A week ago I was going through my stacks of magazines, ripping out pages so I could throw away the rest and save space. I clip magazine images for three purposes: (1) decoupage, (2) drawing practice, and (3) inspiration. The drawing-practice images are mostly faces and figures, and since it’s been so long since I’ve done any figure drawing, looking at the magazine photos made me itchy to get back to it. I wanted to do something fashion-y and exuberantly colorful, so I selected three photos of dancers (Alexandra Beller, Anna Pavlova, and an African-American couple from the 1930s or 40s whose names I neglected to cut out with the photo) and used those as reference models for my painting.
I’m happy to report that copying (freehand, not tracing) reference photos is pretty easy for me now. Most of the time, I get the big things right, and when I don’t, I usually notice and can see what I did wrong. I think art-making is half technique and half “eye.” You might think “able to notice what went wrong” is a basic skill, but it’s not; it’s one that develops more and more with time, and that development is one reason that artists’ early work often looks less skilled than what they do later. It’s also the reason that I’m so perpetually unsatisfied with my work. My technique always improves less quickly than my eye does, and so I can always find flaws! But I think that’s a good thing.
I also think I’m getting better at color-mixing and at understanding the paint-to-water ratio required for really vibrant colors (and I’m learning the way watercolors fade as they dry). But I have a long way to go before optimal partnering of my art style and the watercolor medium. I was looking over this painting after I finished it, and it reminded me so much of my Drawgasmic piece, except I did that one with markers and pens. I’m pretty good with colors, but I think I’m still using the watercolors as if they were markers, and not taking full enough advantage of the unique qualities of the paints themselves.
To that end, I went online and hunted up a bunch of beginning watercolor books, and requested from the library those that got the best reviews on Amazon. Yes, I just took a watercolor class, but it wasn’t very technique-based, and I think I need more of that (but on my own schedule). It’s odd; as a writer I’m not usually fazed by large blocks of text, but when I look at art-instruction books, I hate seeing words. Maybe it’s a left-brain/right-brain thing. Anyway, it goes against the grain for me to seek out art-instruction books and actually sit down to read and practice with them. I’m hoping the watercolor books will change that, because I really would like to get good at painting, and I think the books can help me there.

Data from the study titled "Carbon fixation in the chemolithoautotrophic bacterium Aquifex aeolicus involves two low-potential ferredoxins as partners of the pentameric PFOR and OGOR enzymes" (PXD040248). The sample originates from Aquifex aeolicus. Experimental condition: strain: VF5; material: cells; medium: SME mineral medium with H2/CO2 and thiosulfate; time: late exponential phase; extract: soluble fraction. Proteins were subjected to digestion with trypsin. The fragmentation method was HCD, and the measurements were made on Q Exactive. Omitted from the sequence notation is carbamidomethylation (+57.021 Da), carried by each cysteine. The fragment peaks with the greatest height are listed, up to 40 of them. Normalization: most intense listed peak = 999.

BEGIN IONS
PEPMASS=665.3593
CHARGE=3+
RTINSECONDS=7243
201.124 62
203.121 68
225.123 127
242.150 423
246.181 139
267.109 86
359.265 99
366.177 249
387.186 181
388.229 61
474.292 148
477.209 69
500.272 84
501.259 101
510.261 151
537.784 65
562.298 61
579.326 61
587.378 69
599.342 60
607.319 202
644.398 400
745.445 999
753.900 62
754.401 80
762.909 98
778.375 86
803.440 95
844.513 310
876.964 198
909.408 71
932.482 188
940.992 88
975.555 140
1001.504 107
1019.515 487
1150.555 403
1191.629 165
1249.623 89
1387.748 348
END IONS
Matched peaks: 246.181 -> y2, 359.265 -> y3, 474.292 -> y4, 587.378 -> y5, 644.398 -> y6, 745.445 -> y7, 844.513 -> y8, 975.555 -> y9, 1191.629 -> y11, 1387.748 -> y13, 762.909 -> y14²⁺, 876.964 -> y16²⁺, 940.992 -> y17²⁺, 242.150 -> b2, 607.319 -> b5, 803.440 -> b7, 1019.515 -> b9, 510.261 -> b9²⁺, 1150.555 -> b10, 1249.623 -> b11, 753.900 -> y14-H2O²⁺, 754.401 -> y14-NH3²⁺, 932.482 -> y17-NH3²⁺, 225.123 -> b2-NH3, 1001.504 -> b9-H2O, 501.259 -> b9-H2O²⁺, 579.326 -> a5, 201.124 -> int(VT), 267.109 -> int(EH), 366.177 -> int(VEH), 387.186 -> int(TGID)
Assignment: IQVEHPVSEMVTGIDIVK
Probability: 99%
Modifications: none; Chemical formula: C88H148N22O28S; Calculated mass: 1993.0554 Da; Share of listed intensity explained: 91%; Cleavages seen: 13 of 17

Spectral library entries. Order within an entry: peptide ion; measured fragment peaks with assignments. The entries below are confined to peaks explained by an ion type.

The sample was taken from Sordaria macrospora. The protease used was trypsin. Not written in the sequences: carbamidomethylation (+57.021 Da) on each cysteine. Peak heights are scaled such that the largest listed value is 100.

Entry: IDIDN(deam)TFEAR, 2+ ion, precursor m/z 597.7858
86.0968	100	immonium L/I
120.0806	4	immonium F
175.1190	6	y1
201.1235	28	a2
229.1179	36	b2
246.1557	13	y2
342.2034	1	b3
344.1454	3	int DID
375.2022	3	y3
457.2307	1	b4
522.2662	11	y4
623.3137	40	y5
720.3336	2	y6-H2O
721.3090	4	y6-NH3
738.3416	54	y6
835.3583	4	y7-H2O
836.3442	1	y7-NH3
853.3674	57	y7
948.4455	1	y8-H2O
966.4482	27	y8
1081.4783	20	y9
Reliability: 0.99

I also decided, after making this painting, that I need to make better use of my palettes. I have several, and because my work space is relatively small (and has myriad surfaces I can’t drip paint on), they’re all little. Right now I work primarily off of the tiniest of these palettes, just because it has the most color wells, but it’s stupid not to use all my palettes just because I feel lazy about digging them out whenever I paint. So I’m going to keep my eyes peeled for clear plastic plates or lids that I can use to cover the palettes — so I can stack them — and I’ll dedicate each to a different family of colors. This one is for skin tones. These are just the raw colors; I’ll have to do the actual mixing on a different palette.
I know I haven’t been writing here a whole lot lately. Remember when I said the blog’s topic-a-day format would probably change a bit as my work priorities shifted? I think we’re seeing the beginning of that change, and you should probably expect updates to be comparatively more irregular while I figure out the blog’s new role. Should you be jonesin’ for an update, though, feel free to nag me in whatever way possible — there’s no motivation like knowing an eager reader awaits! 🙂